Bitcoin (BTC) has experienced a remarkable 15.7% price surge in the first six days of December. This surge has been heavily influenced by the anticipation of an imminent approval of a spot exchange-traded fund (ETF) in the United States. Senior Bloomberg ETF analysts have expressed a 90% probability for approval by the U.S. Securities and Exchange Commission, which is expected before Jan. 10.
However, Bitcoin’s recent price surge may not be as straightforward as it seems. Analysts have failed to consider the multiple rejections at $37,500 and $38,500 during the second half of November. These rejections have left professional traders, including market makers, questioning the market’s strength, particularly from the perspective of derivatives metrics.
Bitcoin’s inherent volatility explains pro traders’ reduced appetite
Bitcoin’s 7.6% rally to $37,965 on Nov. 15 resulted in disappointment as the movement fully retracted the following day. Similarly, between Nov. 20 and Nov. 21, Bitcoin’s price declined by 5.3% after the $37,500 resistance proved more formidable than anticipated.
While corrections are natural even during bullish markets, they explain why whales and market makers are avoiding leveraged long positions in these volatile conditions. Surprisingly, despite positive daily candles throughout this period, buyers using long leverage were forcefully liquidated, with losses totaling a staggering $390 million in the past five days.
Although the Bitcoin futures premium on the Chicago Mercantile Exchange (CME) reached its highest level in two years, indicating excessive demand for long positions, this trend doesn’t necessarily apply to all exchanges and client profiles. In some cases, top traders have reduced their long-to-short leverage ratio to the lowest levels seen in 30 days. This indicates a profit-taking movement and reduced demand for bullish bets above $40,000.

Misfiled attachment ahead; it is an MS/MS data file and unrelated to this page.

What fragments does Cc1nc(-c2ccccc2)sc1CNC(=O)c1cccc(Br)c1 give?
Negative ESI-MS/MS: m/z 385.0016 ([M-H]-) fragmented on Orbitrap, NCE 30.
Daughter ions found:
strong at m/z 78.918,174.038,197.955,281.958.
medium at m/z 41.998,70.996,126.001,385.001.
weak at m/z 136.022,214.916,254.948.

By consolidating positions across perpetual and quarterly futures contracts, a clearer insight can be gained into whether professional traders are leaning toward a bullish or bearish stance.
Starting on Dec. 1, OKX’s top traders favored long positions with a strong 3.8 ratio. However, as the price surged above $40,000, those long positions were closed. Currently, the ratio heavily favors shorts by 38%, marking the lowest level in over 30 days. This shift suggests that some significant players have stepped back from the current rally.
However, the entire market doesn’t share this sentiment. Binance’s top traders have shown an opposing movement. On Dec. 1, their ratio favored longs by 16%, which has since increased to a 29% position skewed towards the bullish side. Nevertheless, the absence of leveraged longs among top traders is a positive sign, confirming that the rally has primarily been driven by spot market accumulation.
Options data confirms that some whales are not buying into the rally
To determine whether traders were caught off-guard and currently hold short positions underwater, analysts should examine the balance between call (buy) and put (sell) options. A growing demand for put options typically indicates traders focusing on neutral-to-bearish price strategies.
Data from Bitcoin options at OKX reveals an increasing demand for puts relative to calls. This suggests that these whales and market makers might not have anticipated the price rally. Still, traders were not betting on a price decline as the indicator favored the call options in terms of volume. An excess demand for put (sell) options would have moved the metric above 1.0.
Bitcoin’s rally toward $44,000 appears healthy, as no excessive leverage has been deployed. However, some significant players were taken by surprise, reducing their leverage longs and showing increased demand for put options simultaneously.
As Bitcoin’s price remains above $42,000 in anticipation of a potential spot ETF approval in early January, the incentives for bulls to pressure those whales who chose not to participate in the recent rally grow stronger.
This article is for general information purposes and is not intended to be and should not be taken as legal or investment advice. The views, thoughts, and opinions expressed here are the author’s alone and do not necessarily reflect or represent the views and opinions of Cointelegraph.